Goddess of desires and lust, Tlazolteotl is (like all Aztec gods) a walking paradox. It was she who tempts people into sins and emotional ruins and punish them but also purifies those worthy enough.
According to Aztec belief, it was Tlazolteotl who inspired vicious desires, and who likewise forgave and cleaned away the defilement of sin. She was also thought to cause disease, especially sexually transmitted disease. It was said that Tlazolteotl and her companions would afflict people with disease if they indulged themselves in forbidden love. The uncleanliness was considered both on a physical and moral level; and could be cured by steam-bath, a rite of purification, or calling upon Tlazolteteo, the goddesses of love and desires.
Children of Tlazolteotl are able to cause people to feel ashamed and filthy for their sins. This spell automatically breaks when the affected doubts what the user was saying. This is also incredibly draining for the user and the longer they sustain it, the weaker they get.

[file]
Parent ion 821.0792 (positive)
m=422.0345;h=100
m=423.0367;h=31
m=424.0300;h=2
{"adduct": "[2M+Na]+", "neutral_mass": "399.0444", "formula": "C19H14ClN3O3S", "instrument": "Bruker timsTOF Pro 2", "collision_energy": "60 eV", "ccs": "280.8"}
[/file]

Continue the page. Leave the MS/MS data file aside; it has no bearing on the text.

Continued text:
Children of Tlazolteotl are able to make people feel immoral and lecherous. This can make the affected act out their desires in the battlefield leaving them distracted and unable to attack.
Children of Tlazolteotl are able to become a being of pure lust and desire. As the walking embodiment of intoxication, most people around the child are overcome with lust unable to do anything but act out their natural desires. The user can absorb such sinful thoughts and actions to empower themselves. They will not see the line between fantasy and reality until it is too late. The spell itself fades over time but those who dares to prolong are just putting their own lives at risk.